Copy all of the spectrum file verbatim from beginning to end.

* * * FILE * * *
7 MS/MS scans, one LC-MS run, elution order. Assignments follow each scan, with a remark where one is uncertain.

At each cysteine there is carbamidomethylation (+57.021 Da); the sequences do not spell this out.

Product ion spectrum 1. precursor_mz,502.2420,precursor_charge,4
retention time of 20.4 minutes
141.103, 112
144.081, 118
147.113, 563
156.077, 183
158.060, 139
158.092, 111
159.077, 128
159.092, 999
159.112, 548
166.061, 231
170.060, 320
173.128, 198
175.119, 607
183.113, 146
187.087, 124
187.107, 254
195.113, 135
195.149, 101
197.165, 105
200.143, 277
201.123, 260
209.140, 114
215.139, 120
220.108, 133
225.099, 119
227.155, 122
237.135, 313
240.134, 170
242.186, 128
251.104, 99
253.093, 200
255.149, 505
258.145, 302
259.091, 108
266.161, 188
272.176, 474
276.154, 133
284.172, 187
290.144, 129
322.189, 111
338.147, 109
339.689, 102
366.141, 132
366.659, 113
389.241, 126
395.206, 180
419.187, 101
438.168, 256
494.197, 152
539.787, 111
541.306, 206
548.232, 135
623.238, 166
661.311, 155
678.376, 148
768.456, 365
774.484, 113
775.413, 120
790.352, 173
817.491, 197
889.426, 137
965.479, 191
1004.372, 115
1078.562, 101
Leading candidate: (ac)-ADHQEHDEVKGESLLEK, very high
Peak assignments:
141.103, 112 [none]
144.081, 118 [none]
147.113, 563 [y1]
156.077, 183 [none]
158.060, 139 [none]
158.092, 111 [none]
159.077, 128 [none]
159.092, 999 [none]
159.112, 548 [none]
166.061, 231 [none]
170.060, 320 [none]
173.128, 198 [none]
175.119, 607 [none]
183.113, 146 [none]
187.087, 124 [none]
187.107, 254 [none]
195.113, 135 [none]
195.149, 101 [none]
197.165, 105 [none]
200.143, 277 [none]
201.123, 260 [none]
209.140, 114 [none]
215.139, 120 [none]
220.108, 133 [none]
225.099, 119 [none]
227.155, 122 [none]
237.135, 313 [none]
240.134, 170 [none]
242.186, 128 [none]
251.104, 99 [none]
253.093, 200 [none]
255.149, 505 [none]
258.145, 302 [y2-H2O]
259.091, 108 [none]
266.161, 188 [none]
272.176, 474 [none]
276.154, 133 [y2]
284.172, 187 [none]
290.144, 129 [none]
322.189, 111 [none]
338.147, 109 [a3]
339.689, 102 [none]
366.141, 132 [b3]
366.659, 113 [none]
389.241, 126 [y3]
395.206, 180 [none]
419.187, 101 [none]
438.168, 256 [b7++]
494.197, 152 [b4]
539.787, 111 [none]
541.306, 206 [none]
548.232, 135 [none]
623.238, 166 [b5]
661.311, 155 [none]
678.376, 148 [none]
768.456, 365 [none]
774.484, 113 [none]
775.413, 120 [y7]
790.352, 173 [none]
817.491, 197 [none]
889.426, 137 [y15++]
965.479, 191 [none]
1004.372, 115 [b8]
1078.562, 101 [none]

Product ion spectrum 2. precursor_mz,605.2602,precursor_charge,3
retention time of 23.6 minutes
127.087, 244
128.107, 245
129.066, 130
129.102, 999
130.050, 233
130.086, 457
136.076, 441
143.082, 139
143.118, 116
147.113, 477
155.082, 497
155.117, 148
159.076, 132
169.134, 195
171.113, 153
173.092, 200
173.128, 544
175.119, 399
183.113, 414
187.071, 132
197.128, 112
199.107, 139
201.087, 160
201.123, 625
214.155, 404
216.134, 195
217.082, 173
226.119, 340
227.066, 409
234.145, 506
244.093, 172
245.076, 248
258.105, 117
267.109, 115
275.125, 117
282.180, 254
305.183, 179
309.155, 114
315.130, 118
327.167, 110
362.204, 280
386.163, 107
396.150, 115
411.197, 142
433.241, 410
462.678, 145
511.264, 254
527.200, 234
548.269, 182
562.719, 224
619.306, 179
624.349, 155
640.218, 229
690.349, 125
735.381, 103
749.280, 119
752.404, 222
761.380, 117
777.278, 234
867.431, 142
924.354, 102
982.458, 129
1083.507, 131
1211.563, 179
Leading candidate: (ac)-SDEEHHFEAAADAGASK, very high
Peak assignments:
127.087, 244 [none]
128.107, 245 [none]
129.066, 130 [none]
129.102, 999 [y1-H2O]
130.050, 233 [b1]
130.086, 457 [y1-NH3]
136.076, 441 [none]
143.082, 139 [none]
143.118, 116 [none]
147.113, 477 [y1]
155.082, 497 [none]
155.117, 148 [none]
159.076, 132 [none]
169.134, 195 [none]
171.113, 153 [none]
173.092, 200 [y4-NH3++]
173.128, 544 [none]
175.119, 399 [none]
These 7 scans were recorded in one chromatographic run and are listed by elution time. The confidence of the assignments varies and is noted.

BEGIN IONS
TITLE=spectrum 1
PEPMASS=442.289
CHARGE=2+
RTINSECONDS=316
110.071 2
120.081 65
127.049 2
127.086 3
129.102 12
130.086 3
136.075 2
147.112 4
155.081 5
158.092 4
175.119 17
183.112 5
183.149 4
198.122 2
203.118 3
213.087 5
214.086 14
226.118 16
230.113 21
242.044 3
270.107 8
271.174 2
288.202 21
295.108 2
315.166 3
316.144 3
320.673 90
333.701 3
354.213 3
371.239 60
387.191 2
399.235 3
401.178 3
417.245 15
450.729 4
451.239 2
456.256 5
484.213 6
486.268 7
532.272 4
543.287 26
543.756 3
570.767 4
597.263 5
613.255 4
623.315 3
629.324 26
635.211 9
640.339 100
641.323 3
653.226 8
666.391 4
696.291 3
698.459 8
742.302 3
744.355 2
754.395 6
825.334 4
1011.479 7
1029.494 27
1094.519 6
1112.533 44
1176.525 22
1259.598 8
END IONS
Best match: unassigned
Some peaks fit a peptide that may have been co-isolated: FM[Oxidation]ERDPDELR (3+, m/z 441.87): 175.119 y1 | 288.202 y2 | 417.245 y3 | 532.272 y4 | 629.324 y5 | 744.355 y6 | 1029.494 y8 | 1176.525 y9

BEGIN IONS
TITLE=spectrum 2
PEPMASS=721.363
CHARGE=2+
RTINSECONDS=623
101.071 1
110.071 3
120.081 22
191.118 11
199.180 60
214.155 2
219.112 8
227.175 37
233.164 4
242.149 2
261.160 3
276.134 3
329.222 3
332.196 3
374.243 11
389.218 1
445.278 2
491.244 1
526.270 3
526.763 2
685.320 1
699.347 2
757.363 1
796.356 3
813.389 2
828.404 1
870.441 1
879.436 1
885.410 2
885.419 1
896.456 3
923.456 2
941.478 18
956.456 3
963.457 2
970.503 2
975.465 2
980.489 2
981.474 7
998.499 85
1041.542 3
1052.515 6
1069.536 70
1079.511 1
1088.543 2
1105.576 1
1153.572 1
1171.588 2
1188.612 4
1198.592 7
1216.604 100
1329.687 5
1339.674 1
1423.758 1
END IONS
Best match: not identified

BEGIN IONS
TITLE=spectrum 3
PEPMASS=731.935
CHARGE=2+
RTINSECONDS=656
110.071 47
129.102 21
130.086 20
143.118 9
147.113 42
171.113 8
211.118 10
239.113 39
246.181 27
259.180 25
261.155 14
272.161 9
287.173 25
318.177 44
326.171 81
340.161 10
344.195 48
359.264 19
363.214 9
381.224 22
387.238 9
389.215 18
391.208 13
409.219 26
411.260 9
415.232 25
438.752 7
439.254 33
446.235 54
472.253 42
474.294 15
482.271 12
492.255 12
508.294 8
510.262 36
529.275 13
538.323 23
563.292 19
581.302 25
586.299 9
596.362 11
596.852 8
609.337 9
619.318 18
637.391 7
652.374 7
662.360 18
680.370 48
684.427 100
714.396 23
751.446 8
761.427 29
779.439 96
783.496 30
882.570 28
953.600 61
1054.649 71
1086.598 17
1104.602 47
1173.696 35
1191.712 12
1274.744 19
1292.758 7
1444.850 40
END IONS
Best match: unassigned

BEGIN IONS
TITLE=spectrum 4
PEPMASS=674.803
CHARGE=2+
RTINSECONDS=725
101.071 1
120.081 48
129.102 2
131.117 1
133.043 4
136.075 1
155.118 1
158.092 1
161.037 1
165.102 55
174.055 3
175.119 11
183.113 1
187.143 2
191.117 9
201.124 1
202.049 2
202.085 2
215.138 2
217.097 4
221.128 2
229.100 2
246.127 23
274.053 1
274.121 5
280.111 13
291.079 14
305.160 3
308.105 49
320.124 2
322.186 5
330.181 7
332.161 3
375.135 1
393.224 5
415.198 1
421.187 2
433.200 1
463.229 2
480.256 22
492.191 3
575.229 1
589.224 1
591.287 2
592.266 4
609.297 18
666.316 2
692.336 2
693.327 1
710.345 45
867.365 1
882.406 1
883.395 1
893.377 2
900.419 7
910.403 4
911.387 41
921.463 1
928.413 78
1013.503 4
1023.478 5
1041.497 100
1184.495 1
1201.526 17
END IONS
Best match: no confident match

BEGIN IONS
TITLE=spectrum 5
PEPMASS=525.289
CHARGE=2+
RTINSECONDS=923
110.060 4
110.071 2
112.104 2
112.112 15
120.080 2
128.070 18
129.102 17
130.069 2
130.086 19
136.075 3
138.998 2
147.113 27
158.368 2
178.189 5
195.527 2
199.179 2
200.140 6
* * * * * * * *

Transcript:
7 MS/MS scans, one LC-MS run, elution order. Assignments follow each scan, with a remark where one is uncertain.

At each cysteine there is carbamidomethylation (+57.021 Da); the sequences do not spell this out.

Product ion spectrum 1. precursor_mz,502.2420,precursor_charge,4
retention time of 20.4 minutes
141.103, 112
144.081, 118
147.113, 563
156.077, 183
158.060, 139
158.092, 111
159.077, 128
159.092, 999
159.112, 548
166.061, 231
170.060, 320
173.128, 198
175.119, 607
183.113, 146
187.087, 124
187.107, 254
195.113, 135
195.149, 101
197.165, 105
200.143, 277
201.123, 260
209.140, 114
215.139, 120
220.108, 133
225.099, 119
227.155, 122
237.135, 313
240.134, 170
242.186, 128
251.104, 99
253.093, 200
255.149, 505
258.145, 302
259.091, 108
266.161, 188
272.176, 474
276.154, 133
284.172, 187
290.144, 129
322.189, 111
338.147, 109
339.689, 102
366.141, 132
366.659, 113
389.241, 126
395.206, 180
419.187, 101
438.168, 256
494.197, 152
539.787, 111
541.306, 206
548.232, 135
623.238, 166
661.311, 155
678.376, 148
768.456, 365
774.484, 113
775.413, 120
790.352, 173
817.491, 197
889.426, 137
965.479, 191
1004.372, 115
1078.562, 101
Leading candidate: (ac)-ADHQEHDEVKGESLLEK, very high
Peak assignments:
141.103, 112 [none]
144.081, 118 [none]
147.113, 563 [y1]
156.077, 183 [none]
158.060, 139 [none]
158.092, 111 [none]
159.077, 128 [none]
159.092, 999 [none]
159.112, 548 [none]
166.061, 231 [none]
170.060, 320 [none]
173.128, 198 [none]
175.119, 607 [none]
183.113, 146 [none]
187.087, 124 [none]
187.107, 254 [none]
195.113, 135 [none]
195.149, 101 [none]
197.165, 105 [none]
200.143, 277 [none]
201.123, 260 [none]
209.140, 114 [none]
215.139, 120 [none]
220.108, 133 [none]
225.099, 119 [none]
227.155, 122 [none]
237.135, 313 [none]
240.134, 170 [none]
242.186, 128 [none]
251.104, 99 [none]
253.093, 200 [none]
255.149, 505 [none]
258.145, 302 [y2-H2O]
259.091, 108 [none]
266.161, 188 [none]
272.176, 474 [none]
276.154, 133 [y2]
284.172, 187 [none]
290.144, 129 [none]
322.189, 111 [none]
338.147, 109 [a3]
339.689, 102 [none]
366.141, 132 [b3]
366.659, 113 [none]
389.241, 126 [y3]
395.206, 180 [none]
419.187, 101 [none]
438.168, 256 [b7++]
494.197, 152 [b4]
539.787, 111 [none]
541.306, 206 [none]
548.232, 135 [none]
623.238, 166 [b5]
661.311, 155 [none]
678.376, 148 [none]
768.456, 365 [none]
774.484, 113 [none]
775.413, 120 [y7]
790.352, 173 [none]
817.491, 197 [none]
889.426, 137 [y15++]
965.479, 191 [none]
1004.372, 115 [b8]
1078.562, 101 [none]

Product ion spectrum 2. precursor_mz,605.2602,precursor_charge,3
retention time of 23.6 minutes
127.087, 244
128.107, 245
129.066, 130
129.102, 999
130.050, 233
130.086, 457
136.076, 441
143.082, 139
143.118, 116
147.113, 477
155.082, 497
155.117, 148
159.076, 132
169.134, 195
171.113, 153
173.092, 200
173.128, 544
175.119, 399
183.113, 414
187.071, 132
197.128, 112
199.107, 139
201.087, 160
201.123, 625
214.155, 404
216.134, 195
217.082, 173
226.119, 340
227.066, 409
234.145, 506
244.093, 172
245.076, 248
258.105, 117
267.109, 115
275.125, 117
282.180, 254
305.183, 179
309.155, 114
315.130, 118
327.167, 110
362.204, 280
386.163, 107
396.150, 115
411.197, 142
433.241, 410
462.678, 145
511.264, 254
527.200, 234
548.269, 182
562.719, 224
619.306, 179
624.349, 155
640.218, 229
690.349, 125
735.381, 103
749.280, 119
752.404, 222
761.380, 117
777.278, 234
867.431, 142
924.354, 102
982.458, 129
1083.507, 131
1211.563, 179
Leading candidate: (ac)-SDEEHHFEAAADAGASK, very high
Peak assignments:
127.087, 244 [none]
128.107, 245 [none]
129.066, 130 [none]
129.102, 999 [y1-H2O]
130.050, 233 [b1]
130.086, 457 [y1-NH3]
136.076, 441 [none]
143.082, 139 [none]
143.118, 116 [none]
147.113, 477 [y1]
155.082, 497 [none]
155.117, 148 [none]
159.076, 132 [none]
169.134, 195 [none]
171.113, 153 [none]
173.092, 200 [y4-NH3++]
173.128, 544 [none]
175.119, 399 [none]
These 7 scans were recorded in one chromatographic run and are listed by elution time. The confidence of the assignments varies and is noted.

BEGIN IONS
TITLE=spectrum 1
PEPMASS=442.289
CHARGE=2+
RTINSECONDS=316
110.071 2
120.081 65
127.049 2
127.086 3
129.102 12
130.086 3
136.075 2
147.112 4
155.081 5
158.092 4
175.119 17
183.112 5
183.149 4
198.122 2
203.118 3
213.087 5
214.086 14
226.118 16
230.113 21
242.044 3
270.107 8
271.174 2
288.202 21
295.108 2
315.166 3
316.144 3
320.673 90
333.701 3
354.213 3
371.239 60
387.191 2
399.235 3
401.178 3
417.245 15
450.729 4
451.239 2
456.256 5
484.213 6
486.268 7
532.272 4
543.287 26
543.756 3
570.767 4
597.263 5
613.255 4
623.315 3
629.324 26
635.211 9
640.339 100
641.323 3
653.226 8
666.391 4
696.291 3
698.459 8
742.302 3
744.355 2
754.395 6
825.334 4
1011.479 7
1029.494 27
1094.519 6
1112.533 44
1176.525 22
1259.598 8
END IONS
Best match: unassigned
Some peaks fit a peptide that may have been co-isolated: FM[Oxidation]ERDPDELR (3+, m/z 441.87): 175.119 y1 | 288.202 y2 | 417.245 y3 | 532.272 y4 | 629.324 y5 | 744.355 y6 | 1029.494 y8 | 1176.525 y9

BEGIN IONS
TITLE=spectrum 2
PEPMASS=721.363
CHARGE=2+
RTINSECONDS=623
101.071 1
110.071 3
120.081 22
191.118 11
199.180 60
214.155 2
219.112 8
227.175 37
233.164 4
242.149 2
261.160 3
276.134 3
329.222 3
332.196 3
374.243 11
389.218 1
445.278 2
491.244 1
526.270 3
526.763 2
685.320 1
699.347 2
757.363 1
796.356 3
813.389 2
828.404 1
870.441 1
879.436 1
885.410 2
885.419 1
896.456 3
923.456 2
941.478 18
956.456 3
963.457 2
970.503 2
975.465 2
980.489 2
981.474 7
998.499 85
1041.542 3
1052.515 6
1069.536 70
1079.511 1
1088.543 2
1105.576 1
1153.572 1
1171.588 2
1188.612 4
1198.592 7
1216.604 100
1329.687 5
1339.674 1
1423.758 1
END IONS
Best match: not identified

BEGIN IONS
TITLE=spectrum 3
PEPMASS=731.935
CHARGE=2+
RTINSECONDS=656
110.071 47
129.102 21
130.086 20
143.118 9
147.113 42
171.113 8
211.118 10
239.113 39
246.181 27
259.180 25
261.155 14
272.161 9
287.173 25
318.177 44
326.171 81
340.161 10
344.195 48
359.264 19
363.214 9
381.224 22
387.238 9
389.215 18
391.208 13
409.219 26
411.260 9
415.232 25
438.752 7
439.254 33
446.235 54
472.253 42
474.294 15
482.271 12
492.255 12
508.294 8
510.262 36
529.275 13
538.323 23
563.292 19
581.302 25
586.299 9
596.362 11
596.852 8
609.337 9
619.318 18
637.391 7
652.374 7
662.360 18
680.370 48
684.427 100
714.396 23
751.446 8
761.427 29
779.439 96
783.496 30
882.570 28
953.600 61
1054.649 71
1086.598 17
1104.602 47
1173.696 35
1191.712 12
1274.744 19
1292.758 7
1444.850 40
END IONS
Best match: unassigned

BEGIN IONS
TITLE=spectrum 4
PEPMASS=674.803
CHARGE=2+
RTINSECONDS=725
101.071 1
120.081 48
129.102 2
131.117 1
133.043 4
136.075 1
155.118 1
158.092 1
161.037 1
165.102 55
174.055 3
175.119 11
183.113 1
187.143 2
191.117 9
201.124 1
202.049 2
202.085 2
215.138 2
217.097 4
221.128 2
229.100 2
246.127 23
274.053 1
274.121 5
280.111 13
291.079 14
305.160 3
308.105 49
320.124 2
322.186 5
330.181 7
332.161 3
375.135 1
393.224 5
415.198 1
421.187 2
433.200 1
463.229 2
480.256 22
492.191 3
575.229 1
589.224 1
591.287 2
592.266 4
609.297 18
666.316 2
692.336 2
693.327 1
710.345 45
867.365 1
882.406 1
883.395 1
893.377 2
900.419 7
910.403 4
911.387 41
921.463 1
928.413 78
1013.503 4
1023.478 5
1041.497 100
1184.495 1
1201.526 17
END IONS
Best match: no confident match

BEGIN IONS
TITLE=spectrum 5
PEPMASS=525.289
CHARGE=2+
RTINSECONDS=923
110.060 4
110.071 2
112.104 2
112.112 15
120.080 2
128.070 18
129.102 17
130.069 2
130.086 19
136.075 3
138.998 2
147.113 27
158.368 2
178.189 5
195.527 2
199.179 2
200.140 6